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Jackinsky v. Jackinsky (5/12/95), 894 P 2d 650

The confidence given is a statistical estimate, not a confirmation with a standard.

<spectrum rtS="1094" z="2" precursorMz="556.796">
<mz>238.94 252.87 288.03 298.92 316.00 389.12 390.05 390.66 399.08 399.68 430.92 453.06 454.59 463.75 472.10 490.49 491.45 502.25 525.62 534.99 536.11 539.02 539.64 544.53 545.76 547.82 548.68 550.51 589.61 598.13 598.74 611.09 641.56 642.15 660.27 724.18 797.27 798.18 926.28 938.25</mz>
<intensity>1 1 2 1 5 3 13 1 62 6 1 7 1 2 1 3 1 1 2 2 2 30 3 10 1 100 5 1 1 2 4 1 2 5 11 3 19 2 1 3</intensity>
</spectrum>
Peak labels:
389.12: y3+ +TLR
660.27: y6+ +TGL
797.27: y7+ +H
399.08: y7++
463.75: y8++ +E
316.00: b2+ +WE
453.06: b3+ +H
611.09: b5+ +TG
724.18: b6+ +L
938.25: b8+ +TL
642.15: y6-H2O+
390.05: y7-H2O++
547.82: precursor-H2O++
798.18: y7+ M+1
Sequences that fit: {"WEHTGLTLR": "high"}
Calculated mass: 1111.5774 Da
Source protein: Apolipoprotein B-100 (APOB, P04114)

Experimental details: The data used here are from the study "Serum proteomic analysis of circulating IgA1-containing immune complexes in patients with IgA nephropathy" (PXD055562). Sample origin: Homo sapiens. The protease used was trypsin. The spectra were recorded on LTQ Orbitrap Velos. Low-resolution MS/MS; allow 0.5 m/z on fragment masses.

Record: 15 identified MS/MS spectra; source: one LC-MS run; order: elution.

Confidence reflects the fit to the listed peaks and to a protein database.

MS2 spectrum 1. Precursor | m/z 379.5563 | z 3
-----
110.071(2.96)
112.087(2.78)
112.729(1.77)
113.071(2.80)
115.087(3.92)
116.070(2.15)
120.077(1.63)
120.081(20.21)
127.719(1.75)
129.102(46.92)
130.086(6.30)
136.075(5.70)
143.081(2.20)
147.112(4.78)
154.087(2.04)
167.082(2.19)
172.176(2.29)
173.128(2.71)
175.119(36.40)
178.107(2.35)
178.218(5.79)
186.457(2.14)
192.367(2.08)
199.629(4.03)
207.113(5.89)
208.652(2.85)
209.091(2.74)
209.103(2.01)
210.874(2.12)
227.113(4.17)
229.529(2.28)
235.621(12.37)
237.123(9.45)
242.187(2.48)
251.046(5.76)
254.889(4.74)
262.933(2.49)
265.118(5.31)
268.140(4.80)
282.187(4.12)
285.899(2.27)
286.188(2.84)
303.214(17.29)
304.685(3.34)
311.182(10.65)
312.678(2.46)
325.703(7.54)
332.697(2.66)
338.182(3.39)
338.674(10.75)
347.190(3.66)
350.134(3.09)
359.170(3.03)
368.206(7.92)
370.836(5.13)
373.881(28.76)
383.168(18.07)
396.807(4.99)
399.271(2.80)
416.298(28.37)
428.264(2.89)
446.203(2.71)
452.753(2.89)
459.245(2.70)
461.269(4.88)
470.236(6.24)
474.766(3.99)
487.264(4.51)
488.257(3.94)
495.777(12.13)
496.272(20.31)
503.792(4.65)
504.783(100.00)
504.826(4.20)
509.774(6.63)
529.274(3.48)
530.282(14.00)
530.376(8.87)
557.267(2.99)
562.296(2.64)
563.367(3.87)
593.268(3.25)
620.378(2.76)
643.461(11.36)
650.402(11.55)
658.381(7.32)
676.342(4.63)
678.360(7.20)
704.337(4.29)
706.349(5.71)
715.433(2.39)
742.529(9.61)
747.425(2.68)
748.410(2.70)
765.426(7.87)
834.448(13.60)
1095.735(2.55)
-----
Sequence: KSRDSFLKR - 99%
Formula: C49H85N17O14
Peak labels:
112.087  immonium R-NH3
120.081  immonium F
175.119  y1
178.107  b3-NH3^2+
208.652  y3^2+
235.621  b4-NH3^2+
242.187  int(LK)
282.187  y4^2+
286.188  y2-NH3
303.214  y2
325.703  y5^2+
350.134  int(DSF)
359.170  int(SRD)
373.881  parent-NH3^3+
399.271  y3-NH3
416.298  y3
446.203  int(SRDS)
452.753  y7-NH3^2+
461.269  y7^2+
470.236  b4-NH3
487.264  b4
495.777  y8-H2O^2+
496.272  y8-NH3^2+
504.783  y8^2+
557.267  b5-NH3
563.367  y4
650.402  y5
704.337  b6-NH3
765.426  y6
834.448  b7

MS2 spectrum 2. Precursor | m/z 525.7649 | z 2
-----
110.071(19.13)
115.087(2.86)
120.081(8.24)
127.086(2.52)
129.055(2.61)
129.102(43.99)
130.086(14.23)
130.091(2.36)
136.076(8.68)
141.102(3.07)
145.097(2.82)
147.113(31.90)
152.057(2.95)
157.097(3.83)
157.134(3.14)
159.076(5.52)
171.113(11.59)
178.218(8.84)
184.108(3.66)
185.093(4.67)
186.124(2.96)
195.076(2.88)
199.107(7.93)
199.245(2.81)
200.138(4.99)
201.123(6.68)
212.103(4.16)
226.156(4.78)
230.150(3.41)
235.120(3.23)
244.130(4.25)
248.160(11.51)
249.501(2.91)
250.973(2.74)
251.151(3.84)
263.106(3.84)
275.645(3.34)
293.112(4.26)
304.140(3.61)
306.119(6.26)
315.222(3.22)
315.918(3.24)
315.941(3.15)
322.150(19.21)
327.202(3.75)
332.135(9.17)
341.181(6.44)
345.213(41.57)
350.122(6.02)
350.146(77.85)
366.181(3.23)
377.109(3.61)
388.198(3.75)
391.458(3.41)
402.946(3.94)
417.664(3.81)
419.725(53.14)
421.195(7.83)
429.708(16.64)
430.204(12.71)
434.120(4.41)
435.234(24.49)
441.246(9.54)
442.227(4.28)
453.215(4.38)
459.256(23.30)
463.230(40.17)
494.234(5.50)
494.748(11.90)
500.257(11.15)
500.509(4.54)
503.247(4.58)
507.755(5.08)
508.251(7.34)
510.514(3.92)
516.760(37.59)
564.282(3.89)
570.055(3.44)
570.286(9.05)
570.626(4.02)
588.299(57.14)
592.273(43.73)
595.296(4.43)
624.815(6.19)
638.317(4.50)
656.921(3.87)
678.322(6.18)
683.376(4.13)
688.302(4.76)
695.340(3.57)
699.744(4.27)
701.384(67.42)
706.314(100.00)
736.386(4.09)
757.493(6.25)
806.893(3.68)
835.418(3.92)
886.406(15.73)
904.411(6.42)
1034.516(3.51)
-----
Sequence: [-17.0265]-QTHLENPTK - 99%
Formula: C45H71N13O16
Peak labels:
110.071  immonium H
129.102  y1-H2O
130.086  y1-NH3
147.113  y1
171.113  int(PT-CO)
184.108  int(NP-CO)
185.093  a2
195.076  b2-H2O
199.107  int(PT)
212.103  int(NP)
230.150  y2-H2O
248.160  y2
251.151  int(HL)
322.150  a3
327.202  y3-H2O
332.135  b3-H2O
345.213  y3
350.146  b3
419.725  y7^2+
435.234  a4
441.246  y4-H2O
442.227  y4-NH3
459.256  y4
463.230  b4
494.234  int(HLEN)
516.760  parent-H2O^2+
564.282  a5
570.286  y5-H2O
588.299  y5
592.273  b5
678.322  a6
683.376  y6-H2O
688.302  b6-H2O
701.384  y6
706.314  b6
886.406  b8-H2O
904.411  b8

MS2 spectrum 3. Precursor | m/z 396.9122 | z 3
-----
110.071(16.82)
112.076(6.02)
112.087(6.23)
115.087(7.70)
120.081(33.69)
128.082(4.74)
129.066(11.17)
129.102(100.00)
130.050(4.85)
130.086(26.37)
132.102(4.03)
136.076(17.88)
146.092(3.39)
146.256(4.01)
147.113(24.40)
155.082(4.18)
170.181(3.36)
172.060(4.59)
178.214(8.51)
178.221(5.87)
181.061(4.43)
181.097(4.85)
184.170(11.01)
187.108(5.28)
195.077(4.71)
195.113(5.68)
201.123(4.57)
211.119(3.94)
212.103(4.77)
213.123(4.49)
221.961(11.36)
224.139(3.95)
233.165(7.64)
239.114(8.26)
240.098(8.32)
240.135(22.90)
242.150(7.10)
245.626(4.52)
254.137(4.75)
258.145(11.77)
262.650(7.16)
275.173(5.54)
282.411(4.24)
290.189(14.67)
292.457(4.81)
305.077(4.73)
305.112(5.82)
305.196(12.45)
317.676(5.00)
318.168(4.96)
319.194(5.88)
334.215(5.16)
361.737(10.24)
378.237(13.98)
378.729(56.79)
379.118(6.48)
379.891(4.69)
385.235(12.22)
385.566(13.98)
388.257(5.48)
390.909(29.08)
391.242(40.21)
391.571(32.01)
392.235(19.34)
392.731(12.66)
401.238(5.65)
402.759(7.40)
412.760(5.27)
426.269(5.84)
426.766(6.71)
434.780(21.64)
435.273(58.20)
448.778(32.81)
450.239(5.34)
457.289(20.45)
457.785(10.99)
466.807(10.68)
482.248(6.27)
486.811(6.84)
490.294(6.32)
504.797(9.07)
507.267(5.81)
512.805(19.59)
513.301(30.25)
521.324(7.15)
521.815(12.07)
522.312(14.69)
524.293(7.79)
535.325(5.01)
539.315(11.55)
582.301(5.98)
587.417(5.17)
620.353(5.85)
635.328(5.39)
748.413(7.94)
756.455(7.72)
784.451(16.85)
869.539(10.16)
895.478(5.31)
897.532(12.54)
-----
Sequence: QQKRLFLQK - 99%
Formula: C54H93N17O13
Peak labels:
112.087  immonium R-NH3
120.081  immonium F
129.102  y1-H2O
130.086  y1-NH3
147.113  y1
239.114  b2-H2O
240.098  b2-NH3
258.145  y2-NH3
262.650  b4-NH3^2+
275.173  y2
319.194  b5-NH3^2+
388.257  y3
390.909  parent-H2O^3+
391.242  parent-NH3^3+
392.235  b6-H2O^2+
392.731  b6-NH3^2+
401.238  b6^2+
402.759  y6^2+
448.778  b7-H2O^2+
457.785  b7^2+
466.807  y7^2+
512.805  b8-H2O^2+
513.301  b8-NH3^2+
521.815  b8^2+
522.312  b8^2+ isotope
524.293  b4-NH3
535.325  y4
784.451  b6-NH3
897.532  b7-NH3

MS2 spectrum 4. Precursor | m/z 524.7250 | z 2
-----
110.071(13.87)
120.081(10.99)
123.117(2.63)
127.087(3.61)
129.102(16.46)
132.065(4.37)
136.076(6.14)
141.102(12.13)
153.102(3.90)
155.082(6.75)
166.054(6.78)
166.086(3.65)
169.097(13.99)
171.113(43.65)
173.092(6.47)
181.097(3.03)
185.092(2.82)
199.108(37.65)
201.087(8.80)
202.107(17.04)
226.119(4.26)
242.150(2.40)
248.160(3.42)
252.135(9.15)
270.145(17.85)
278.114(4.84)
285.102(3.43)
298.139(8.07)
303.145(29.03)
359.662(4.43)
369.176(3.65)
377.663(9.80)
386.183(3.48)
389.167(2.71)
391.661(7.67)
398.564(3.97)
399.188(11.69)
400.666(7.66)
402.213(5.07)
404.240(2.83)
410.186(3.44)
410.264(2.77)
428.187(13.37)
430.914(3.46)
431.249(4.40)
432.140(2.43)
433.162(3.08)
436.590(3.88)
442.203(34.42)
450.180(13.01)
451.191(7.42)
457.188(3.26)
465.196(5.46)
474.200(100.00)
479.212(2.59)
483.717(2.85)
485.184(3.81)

NOTICE: This is subject to formal correction before publication in the Pacific Reporter. Readers are requested to bring errors to the attention of the Clerk of the Appellate Courts, 303 K Street, Anchorage, Alaska 99501. THE SUPREME COURT OF THE STATE OF ALASKA SARA L. JACKINSKY, and ) TIMOTHY JACKINSKY, ) Supreme Court No. S-6081 ) Appellants, ) ) Superior Court No. v. ) 3HO-92-21 CI ) EDWARD JACKINSKY, ) O P I N I O N WADE C. JACKINSKY, ) GARY W. JACKINSKY, ) JOANN JACKINSKY, ) BENJAMIN JACKINSKY, and ) MARY S. JACKINSKY, ) ) Appellees. ) [No. 4202 - May 12, 1995] ______________________________) Appeal from the Superior Court of the State of Alaska, Third Judicial District, Homer, Charles K. Cranston, Judge. Appearances: Daniel Westerburg, Homer, Attorney for Appellants. Tucker S. Thompson, Soldotna, Attorney for Appellees Mary S. Jackinsky, Joann Jackinsky, and Benjamin Jackinsky. Michael Hough, Homer, Attorney for Appellees Edward Jackinsky and Gary Jackinsky. Robert Molloy, Kenai, Guardian Ad Litem for Appellee Wade Jackinsky. Before: Moore, Chief Justice, Rabinowitz, Matthews, Compton and Eastaugh, Justices. COMPTON, Justice. I. INTRODUCTION Sara Jackinsky (Sara) and Timothy Jackinsky (Timothy) sought a declaration that certain shore fishery leases, issued in the individual names of Edward Jackinsky, Benjamin Jackinsky and Joann Jackinsky, be declared to be held in trust for the entire Jackinsky Family. Wade Jackinsky, Gary Jackinsky and Mary Jackinsky later joined the suit as defendants. Sara and Timothy assert that all of the parties are participants in a Family partnership, which holds the leases as assets. Sara and Timothy allege that the leases are held in trust as partnership assets by the titular leaseholders for the benefit of all of the Jackinskys who participated in the fishing partnership. The superior court dismissed Sara and Timothy's suit on a motion for summary judgment. The court reasoned that Sara and Timothy's suit was barred under the doctrine of res judicata, because the underlying claim in their suit is the same as, and transactionally related to, a claim extinguished by a stipulation to dismiss an earlier suit. We reverse and remand the case for a trial on the merits. II. FACTS AND PROCEEDINGS A. Factual Background This dispute centers around eight setnet fishing sites located on the east side of Cook Inlet, near the mouth of the Kasilof River. Edward, his wife Wade, and their children, Gary, Joann, Mary Sue, Benjamin, Sara, and Timothy, have continuously fished these sites since 1950. However, the sites have been utilized by the Jackinsky family since 1936. Prior to 1985 the Jackinsky setnet sites were fished without state shore fishery leases. To protect the sites from encroachment by non-family members, the Jackinskys had the sites surveyed. They submitted lease applications to the Department of Natural Resources (DNR) in 1984, pursuant to a shore lease program established by AS 38.05.082 and administered under 11 Alaska Administrative Code (AAC) Chapter 64. The leases were granted in late 1984. The Family had divided the sites into three separate lease areas. The three lease areas were registered in the names of three different family members.1 Sara and Timothy claim that the leases were placed in the names of particular family members because DNR refused to allow more than one name on each lease. They assert that the Family had attempted to put each lease in more than one person's name, but was prohibited from doing so by DNR. They further allege that the selection of whose names should go on the leases was largely arbitrary.2 In 1985, following an altercation with the Family, Timothy left Alaska. He offered to sell his lease and entry permit to the other Jackinskys for $125,000. He informed the Family that if they did not purchase the lease from him, he intended to sell it on the open market. The Jackinskys (Edward, Wade, Gary, Sara, Joann, Benjamin and Mary) filed suit against Timothy to enjoin him from selling the lease. They alleged that Timothy, by agreement, held his lease in trust for all the Jackinskys who participated in the fishing partnership. This suit was settled by an order entitled "Stipulation to Dismiss" entered by the superior court. The order included three provisions: (1) Edward and Wade agreed to pay Timothy $50,000 for his interest in certain real property; (2) Timothy retained all his right and title to limited entry setnet permit number S04H62232C; and (3) Timothy transferred to Joann the shore lease which was the subject of the complaint. The order suggests that no consideration was paid for the transfer of the lease to Joann. The parties appear to agree that until 1991 the Family fished the sites cooperatively, pooling their resources and labor. For example, the operation utilized a collective checking account entitled "E. Jackinsky Fish,"from which joint business expenses were paid. Until 1991 those who received full shares of the profits, including non-leaseholders, took business deductions on their income tax returns for proportionate shares of the operation's business expenses for the year. The fishing equipment, including boats, gear, nets, and nearby real property, was used communally. However, the parties disagree on whether the issuance of the leases to specified family members influenced the manner in which the Family fished the sites and divided the revenues. Sara and Timothy claim that the annual profit distributions in the years following the acquisition of the leases did not depend upon whose name appeared on the leases. They assert that profit distribution was determined by who worked on the sites. Conversely, the Family argues that the majority of profits were split between the named lease holders. They contend that although the factors determining profit distribution were numerous--who showed up in the spring before the season to get the sites ready, who worked during the season, and the effort each contributed-- who held the permits was especially important in the apportionment of the revenues. In 1991 Gary and Edward promulgated "Operational Guidelines"which, for the first time, limited the recipients of the net revenues to the three leaseholders. This distribution plan excluded Sara, which led her to file this suit. B. Procedural Background On January 24, 1992, Sara and Timothy filed suit in superior court against their father, Edward, their incapacitated mother, Wade, and their four siblings, Gary, Joann, Benjamin and Mary. Sara and Timothy claimed an interest in (1) the shore lease sites held by Edward, Joann and Benjamin, (2) their limited entry permits, and (3) associated real property and equipment. Sara and Timothy later abandoned their claims to the limited entry permits. They continue to claim interests in the shore fishery leases and the real property and equipment. Sara and Timothy sought and were granted in part a preliminary injunction. The injunction prohibited the Family from conveying the various components of the setnet operation while the suit was pending. However, the superior court refused to require the Family to permit Sara and Timothy access to the sites during this time. The court held that Sara and Timothy had an adequate remedy at law because they could claim a share of the profits for any seasons lost as a result of the Operational Guidelines. The court appointed a Guardian Ad Litem (GAL) for Wade. On March 13, 1993, the GAL filed a motion for summary judgment, which the rest of the Family joined. The GAL's principal argument was that under the doctrine of res judicata, the instant suit was barred by the stipulation to dismiss the 1985 suit against Timothy. Sara and Timothy filed a cross-motion for partial summary judgment requesting, among other things, a ruling in their favor on the res judicata issue. The parties disagree about the issues which were discharged in the 1985 suit. The court granted the GAL's motion, ruling that Sara and Timothy's suit was barred under the doctrine of res judicata. In a clarifying order the superior court confirmed that its ruling encompassed all of the claims raised by Sara and Timothy in their amended complaint. Final judgment was entered. The court awarded partial attorneys' fees to the Family. Ordinarily under Alaska Civil Rule 82(b)(2), the Family would have been entitled to 20% of their actual attorneys' fees and expenses. However, they were awarded enhanced attorneys' fees under Rule 82(b)(3).3 Sara and Timothy appeal both the grant of summary judgment and the award of enhanced attorneys' fees. III. DISCUSSION A. Standard of Review "When reviewing a grant of summary judgment, the court must determine whether any genuine issue of material fact exists and whether the moving party is entitled to judgment on the law applicable to the established facts." Wright v. State, 824 P.2d 718, 720 (Alaska 1992). The court reviews de novo an order granting summary judgment. Tongass Sport Fishing Ass'n v. State, 866 P.2d 1314, 1317 n.7 (Alaska 1994). This court may consider any argument ascertainable from the record, even if the superior court did not rule on it, when reviewing the summary judgment order. See Wright, 824 P.2d at 720; Moore v. State, 553 P.2d 8, 21 (Alaska 1976). B. The Superior Court Erred in Ruling That the Stipulation to Dismiss Filed in Earlier Litigation Between These Parties Bars the Current Action. Neither the doctrine of res judicata nor the doctrine of collateral estoppel (claim preclusion) bars Sara and Timothy's suit. The superior court relied on Tolstrup v. Miller, 726 P.2d 1304 (Alaska 1986), to dismiss on summary judgment Sara and Timothy's suit, holding that it was barred by res judicata. We disagree. Res judicata holds that a final judgment will bar any subsequent suit on the same claim or demand, between the same parties or their privies. Tolstrup, 726 P.2d at 1306; Calhoun v. Greening, 636 P.2d 69, 71-72 (Alaska 1981).4 "A final judgment extinguishes all claims 'with respect to all or any part of the transaction, or series of connected transactions' out of which the previous action arose." Tolstrup, 726 P.2d at 1306 (quoting Restatement (Second) of Judgments 24 (1982)). Collateral estoppel or issue preclusion bars the relitigation of an issue where: (1) the party against whom the preclusion is employed was a party to or in privity with a party to the first action; (2) the issue precluded from relitigation is identical to the issue decided in the first action; (3) the issue was resolved in the first action by a final judgment on the merits; and (4) the determination of the issue was essential to the final judgment. Johnson v. Alaska State Dept. of Fish & Game, 836 P.2d 896, 906 (Alaska 1991). Sara and Timothy's suit is not barred by res judicata because the 1985 litigation did not declare their rights to the leases, nor determine any issues relevant to the present litigation. Similarly, collateral estoppel does not bar their suit because none of the issues raised in their suit were actually litigated or resolved in the 1985 suit.5 In the superior court the Family successfully argued that the stipulation to dismiss filed in the 1985 declaratory judgment suit barred litigation of the claims raised by Sara and Timothy in the instant suit. The superior court incorrectly applied res judicata to bar Sara and Timothy's suit. Although the claims which Sara and Timothy are asserting against the Family mirror the declarations sought by the Family in its 1985 suit against Timothy,6 the stipulation to dismiss which concluded the 1985 suit only resolved the issue of Timothy's ownership of lease numbered 215072 by having him transfer the lease to his sister. It did not address whether Timothy held the lease in trust for the Family or whether his successor, Joann, would hold the lease in trust for the Family. The 1985 action was brought to prevent the commission of a perceived threatened harm. Timothy was threatening to sell the shore fishery lease in his name to someone outside of the Family. The plaintiffs claimed that Timothy held the lease for the use of the Family as a trustee, and therefore, lacked the authority to sell it to the general public. They requested a two part declaration as relief: (1) that Timothy "be ordered to transfer" the lease to Joann; (2) that the lease "is held in trust for the Jackinsky family." However, the threatened wrong never became more than a threat as the case was settled and the lease was transferred to Joann. Section 33 of the Restatement (Second) of Judgments expresses the rule governing the preclusive effect of an action designed to prevent the commission of a threatened wrong. A valid and final judgment in an action brought to declare rights or other legal relations of the parties is conclusive in a subsequent action between them as to the matters declared, and in accordance with the rules of issue preclusion, as to any issues actually litigated by them and determined in the action. Restatement (Second) of Judgments 33 (1982). As noted, no declarations were made in the 1985 suit, as it was settled. The settlement prevented any issues from actually being litigated or determined. Section 27 of the Restatement (Second) of Judgments, cross-referenced by Section 33, provides that the determination of actually litigated issues will have preclusive effect in later litigation. It states: When an issue of fact or law is actually litigated and determined by a valid and final judgment, and the determination is essential to the judgment, the determination is conclusive in a subsequent action between the parties, whether on the same or a different claim. Restatement (Second) of Judgments 27 (1982). The commentary to this section of the Restatement indicates that an issue is actually litigated when it is raised and submitted for determination. Id. cmt. d. Although cases which are resolved by settlement or consent or confession of judgment do not involve actual litigation of an issue of fact or law, they can have claim preclusive effects. In the case of a judgment entered by confession, consent, or default, none of the issues is actually litigated. Therefore, the rule of this Section does not apply with respect to any issue in a subsequent action. The judgment may be conclusive, however, with respect to one or more issues, if the parties have entered an agreement manifesting such an intention. Restatement (Second) of Judgments 27 cmt. e (1982). The stipulation to dismiss the 1985 suit did not manifest an the intent to resolve any of this issues presented by the present litigation. The only issues addressed by the stipulation to dismiss are Timothy's transference of his lease and his rights to certain property held by the Family. As there was neither a determination of any relevant issues nor a manifestation of intent to resolve any relevant issues, the 1985 case cannot bar the present action. The Family cites a trio of cases for the proposition that declaratory judgment actions in which there was no "actual litigation of the issues"nonetheless may have res judicata effect. See Dale v. Greater Anchorage Area Borough, 439 P.2d 790 (Alaska 1968); Jefferson v. Greater Anchorage Area Borough, 451 P.2d 730 (Alaska 1969); Jefferson v. Asplund, 458 P.2d 995 (Alaska 1969) (Jefferson II). In Dale, the plaintiff challenged an election conducted by the Borough on a number of grounds. The superior court dismissed her complaint on the grounds she had not complied with a Borough ordinance which required one seeking to challenge an election to file a notice of contest with the Borough Assembly. We affirmed holding: It is generally held that election contests are purely statutory and dependent upon statutory provisions for their conduct, and that the failure of a contestant to observe strict compliance with the statutory requirements is fatal to his right to have an election contested. The reason for this, as expressed by one court, is that public policy demands that election results have stability and finality. Dale, 439 P.2d at 792 (citations omitted). In the second case, Jefferson v. Greater Anchorage Area Borough, Jefferson sought to challenge the same election. We held that Jefferson's claim, although it contained an allegation of illegality not present in the Dale complaint, was barred by the doctrine of res judicata and properly dismissed. Jefferson, 451 P.2d at 733. In reaching this conclusion, we noted that according to the Borough's clerk no one had filed a notice of election contest. Id. at 733, n.10. In the third case, Jefferson II, Jefferson again attempted to challenge aspects of the same election, and again his complaint was dismissed on res judicata grounds. Jefferson II, 458 P.2d 1001-1002. Contrary to the Family's argument, these cases do not stand for the proposition that declaratory judgments have res judicata effect as to issues not actually litigated. What was litigated in the first case was the question of whether an election contestant had to file a notice of election contest before filing suit. In terms of the Restatement (Second) of Judgments sections 33 and 27, this was an actually litigated issue upon which it was appropriate to predicate issue preclusion in the second and third cases assuming the other requirements of res judicata were met. These cases therefore do not serve as precedent upon which to base an argument that res judicata can bar issues not previously litigated. The superior court relied on Tolstrup v. Miller, 726 P.2d 1304 (Alaska 1986), to conclude that this case was barred by the doctrine of res judicata. However, Tolstrup is distinguishable. It involved a violation of the rule prohibiting splitting a cause of action. In Tolstrup the claim in the subsequent suit was "part of the same transaction" as the counterclaim in the prior suit which was extinguished by a settlement. Id. at 1307. By contrast, the controversy giving rise to the case at bar was not born until after the 1985 litigation was concluded. In 1985 there was no controversy surrounding the ownership of leases number 215070 and 215071. Although the 1985 suit sought declarations regarding the rights of all of the named leaseholders, under the plain language of AS 22.10.020, as interpreted by Jefferson v. Asplund, 458 P.2d 995 (Alaska 1969), the claim relating to Timothy's lease was the only actual controversy which could have been resolved in the stipulation to dismiss. Thus, the only resolvable controversy in the 1985 suit was whether Timothy could sell the shore lease, registered in his name, to someone outside the Family. Res judicata does not act as a bar when the conduct giving rise to the later suit post-dates the conclusion of the first suit. Restatement (Second) of Judgments 24 cmt. f (1982);7 See Pankratz v. State, Dep't. of Highways, 652 P.2d 68, 73-74 (Alaska 1982). All of the claims in the instant suit concern conduct which arose after the 1985 suit. First, Joann and Benjamin did not claim that the leases in their names were their own personal property until 1991. Second, Edward did not claim ownership until his answer to Sara and Timothy's complaint. Third, the transaction by which Joann allegedly violated the earlier settlement did not arise until after the 1985 suit. Additionally, res judicata does not bar Sara and Timothy's suit because the doctrine does not apply where a party did not have a fair opportunity to litigate the matter at issue in the earlier suit. Ferguson v. State, Dep't. of Corrections, 816 P.2d 134, 138 (Alaska 1991). The declarations sought in the 1985 suit were not addressed by the stipulation to dismiss. Thus, the instant suit resembles a suit in which the issue raised in a later case is not barred because the issue was not addressed in an earlier case, since it was either moot or not ripe. See Vertecs Corp. v. Richold Chems., Inc., 671 P.2d 1273, 1276 (Alaska 1983) (holding that the doctrine of res judicata did not apply where the superior court had refused, in an earlier suit, to consider certain issues which it believed were not ripe for adjudication); Ostrow v. Higgins, 722 P.2d 936, 938-39 (Alaska 1986) (holding that the fact that an earlier suit was dismissed as moot did not act as a bar to later suits generally concerning the transaction involved in the mooted suit). C. Attorneys' Fees Since we reverse the superior court's grant of summary judgment, the award of attorneys' fees must also be reversed. IV. CONCLUSION The superior court's dismissal of this suit based on the doctrine of res judicata is REVERSED and this case is REMANDED for a trial on its merits. The superior court's grant of attorneys' fees is also REVERSED pending a determination of a trial on the merits. IN THE SUPREME COURT OF THE STATE OF ALASKA SARA L. JACKINSKY, and ) TIMOTHY JACKINSKY, ) Supreme Court No. S-6081 ) Appellants, ) Superior Court No. ) 3HO-92-21CI ) v. ) ) O R D E R* EDWARD JACKINSKY, ) WADE C. JACKINSKY, ) GARY W. JACKINSKY, ) JOANN JACKINSKY ) BENJAMIN JACKINSKY, and ) MARY S. JACKINSKY, ) ) Appellees. ) ______________________________) Before: Moore, Chief Justice, Rabinowitz, Matthews, Compton, and Eastaugh, Justices. IT IS ORDERED: 1. The question of whether or not the preliminary injunction, which was reinstated by order of Justice Compton on April 13, 1995, should be continued is REMANDED to the Superior Court. The preliminary injunction shall remain in effect pending the Superior Court's determination whether or not to continue the preliminary injunction. 2. The Superior Court may proceed with the hearing concerning the preliminary injunction before the expiration of the ten-day period for filing a petition for rehearing or before this court rules on any petition for rehearing which may be filed. Entered by direction of the court at Anchorage, Alaska on May 12, 1995. CLERK OF THE SUPREME COURT __________________________ JAN HANSEN *The court's opinion deciding this appeal is issued today and is attached hereto. _______________________________ 1 Benjamin was issued shore fishery lease ADL No. 215070, Edward ADL No. 215071, and Timothy ADL No. 215072. 2 With the exception of Timothy's affidavit, the segments of the record cited by Sara and Timothy to support these allegations neither confirm nor deny them. 3 As a consequence, defendants Joann, Benjamin and Mary Sue were awarded $11,000, approximately 42% of their actual fees; Gary and Edward $5,000, approximately 52% of the actual fees; and Wade $6,000, approximately 41% of her actual expenses. 4 It is not disputed that all of the current parties were involved in the 1985 suit which ended in a stipulation to dismiss. 5 The other elements of these doctrines are not at issue. In Tolstrup this court held that a stipulation to dismiss claims with prejudice operates just as an adjudication on the merits for res judicata purposes. Tolstrup, 726 P.2d 1304, 1306 (Alaska 1986). This dismissal has the same res judicata effect as a final judgment after trial on the merits. Id. All of the parties to this suit were parties to the 1985 suit, and therefore, the party against whom issue preclusion is being asserted was a party to the initial suit. 6 In the 1985 suit the Family claimed that the lease which Timothy was threatening to sell was held by him in trust for the Family. "ADL No. 215072 was placed in the name of Timothy Edward Jackinsky with the express understanding and agreement that the lease was being held for the entire Jackinsky family." The requested relief was not limited to a declaration about only Timothy's permit. The complaint in the 1985 suit also alleged that "[t]here was an agreement amongst all of the Jackinskys that any family member whose name was on the shore fishery lease agreements would hold the lease as a trustee for the family and not for anyone's individual benefit." Compare this with the instant case where Sara and Timothy allege that the leases were assigned to the titular leaseholder "with the express understanding and agreement that the leases were being held for the entire Jackinsky family." Their complaint goes on to allege that "[p]laintiffs believe that the leases in the names of Edward, Joann and Benjamin Jackinsky are held by them as trustees for the entire Jackinsky family." 7 The Restatement provides: Change of Circumstances. Material operative facts occurring after the decision of an action with respect to the same subject matter may in themselves, or taken in conjunction with the antecedent facts, comprise a transaction which may be made the basis of a second action not precluded by the first. Restatement (Second) of Judgments 24 cmt. f (1982).